In the post-roll after last weeks VUC call with Michael Iedema of Askozia Project I took a little time to join the call using the PhonerLite soft phone. I didn’t tell people right away, but some later commented that I sounded like I was back to narrowband (G.711) During the formal portion of the call I was on the bridge using Eyebeam in wideband (G.722)
I was a little surprised that I was in narrowband when using PhonerLite. The only codec that I had enabled in the profile was G.722, as you can see in the following screen shot.
Although since I’ve only just been experimenting with PhonerLite for a hour or two I suspected that there was something in its configuration that I had overlooked.
This was definitely the case. Poking around the pulldown menus I discovered that the sampling rate of the audio subsystem is determined in a setting separate from the codec preferences. VUC regular Maxim sent me a note about it at about the same time that I discovered it myself.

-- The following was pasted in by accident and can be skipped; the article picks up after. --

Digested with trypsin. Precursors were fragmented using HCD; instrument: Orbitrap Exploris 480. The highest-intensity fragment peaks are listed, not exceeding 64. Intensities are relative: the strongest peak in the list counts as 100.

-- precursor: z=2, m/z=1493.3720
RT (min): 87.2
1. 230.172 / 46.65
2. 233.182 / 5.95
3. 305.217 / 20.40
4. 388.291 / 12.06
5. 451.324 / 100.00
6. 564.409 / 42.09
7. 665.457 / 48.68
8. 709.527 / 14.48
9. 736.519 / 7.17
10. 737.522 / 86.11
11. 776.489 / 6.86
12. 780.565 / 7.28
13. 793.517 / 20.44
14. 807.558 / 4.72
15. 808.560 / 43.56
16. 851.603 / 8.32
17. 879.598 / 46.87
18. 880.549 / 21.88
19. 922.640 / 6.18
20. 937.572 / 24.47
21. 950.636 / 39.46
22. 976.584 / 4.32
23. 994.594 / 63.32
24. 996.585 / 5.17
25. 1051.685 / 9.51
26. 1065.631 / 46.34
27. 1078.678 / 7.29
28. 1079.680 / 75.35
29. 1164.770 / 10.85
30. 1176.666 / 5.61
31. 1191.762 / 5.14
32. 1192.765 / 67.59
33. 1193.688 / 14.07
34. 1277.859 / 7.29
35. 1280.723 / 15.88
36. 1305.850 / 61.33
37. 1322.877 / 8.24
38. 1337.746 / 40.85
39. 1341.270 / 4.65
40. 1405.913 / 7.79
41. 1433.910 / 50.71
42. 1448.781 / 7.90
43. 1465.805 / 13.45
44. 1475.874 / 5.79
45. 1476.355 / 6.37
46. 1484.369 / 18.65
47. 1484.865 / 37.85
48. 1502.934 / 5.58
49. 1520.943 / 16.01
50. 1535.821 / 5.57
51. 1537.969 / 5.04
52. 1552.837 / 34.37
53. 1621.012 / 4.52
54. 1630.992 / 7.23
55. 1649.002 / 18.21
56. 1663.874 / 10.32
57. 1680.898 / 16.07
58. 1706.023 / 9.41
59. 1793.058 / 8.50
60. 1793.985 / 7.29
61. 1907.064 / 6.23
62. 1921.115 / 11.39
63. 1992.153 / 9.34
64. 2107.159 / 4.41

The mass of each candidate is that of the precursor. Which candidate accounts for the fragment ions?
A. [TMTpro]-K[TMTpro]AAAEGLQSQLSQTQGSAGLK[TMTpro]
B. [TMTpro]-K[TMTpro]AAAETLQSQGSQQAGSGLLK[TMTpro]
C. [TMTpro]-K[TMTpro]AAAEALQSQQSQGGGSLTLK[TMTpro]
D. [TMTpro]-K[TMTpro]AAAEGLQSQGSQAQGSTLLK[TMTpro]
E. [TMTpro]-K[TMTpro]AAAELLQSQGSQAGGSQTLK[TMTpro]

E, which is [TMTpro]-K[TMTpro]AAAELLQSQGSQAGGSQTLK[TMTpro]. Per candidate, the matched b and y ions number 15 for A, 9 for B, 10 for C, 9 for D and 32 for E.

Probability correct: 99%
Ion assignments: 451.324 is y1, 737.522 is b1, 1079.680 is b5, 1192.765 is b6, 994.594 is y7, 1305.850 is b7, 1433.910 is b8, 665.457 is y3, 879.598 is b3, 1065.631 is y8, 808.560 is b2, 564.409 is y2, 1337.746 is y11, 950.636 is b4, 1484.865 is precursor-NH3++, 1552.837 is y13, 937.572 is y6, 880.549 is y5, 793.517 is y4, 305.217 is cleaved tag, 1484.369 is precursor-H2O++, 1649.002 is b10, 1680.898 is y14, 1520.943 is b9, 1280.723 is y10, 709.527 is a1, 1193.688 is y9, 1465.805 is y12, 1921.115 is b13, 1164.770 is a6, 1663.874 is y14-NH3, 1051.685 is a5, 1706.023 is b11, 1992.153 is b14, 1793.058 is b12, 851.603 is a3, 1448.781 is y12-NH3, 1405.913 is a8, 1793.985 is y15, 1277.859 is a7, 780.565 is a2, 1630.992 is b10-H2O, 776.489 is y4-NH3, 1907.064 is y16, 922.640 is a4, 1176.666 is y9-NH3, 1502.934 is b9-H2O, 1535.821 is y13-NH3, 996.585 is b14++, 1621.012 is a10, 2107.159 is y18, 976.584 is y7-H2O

This setting caught me completely off-guard. I’ve never seen a soft phone where the sample rate was end-user adjusted beyond selecting the codec.
However, once set to 16,000 Hz sampling I was able to rejoin the call, late in the post-call session, and the result was a bone fide wideband connection.
So, I’m happy to report that PhonerLite does in fact play nice with all of my wideband hardware and the ZipDX bridge. That means that, at least for Windows, we really do have a freely available, wideband capable soft phone. This is a great way for people to experiment with wideband on their own without needing to invest in a SIP hard phone.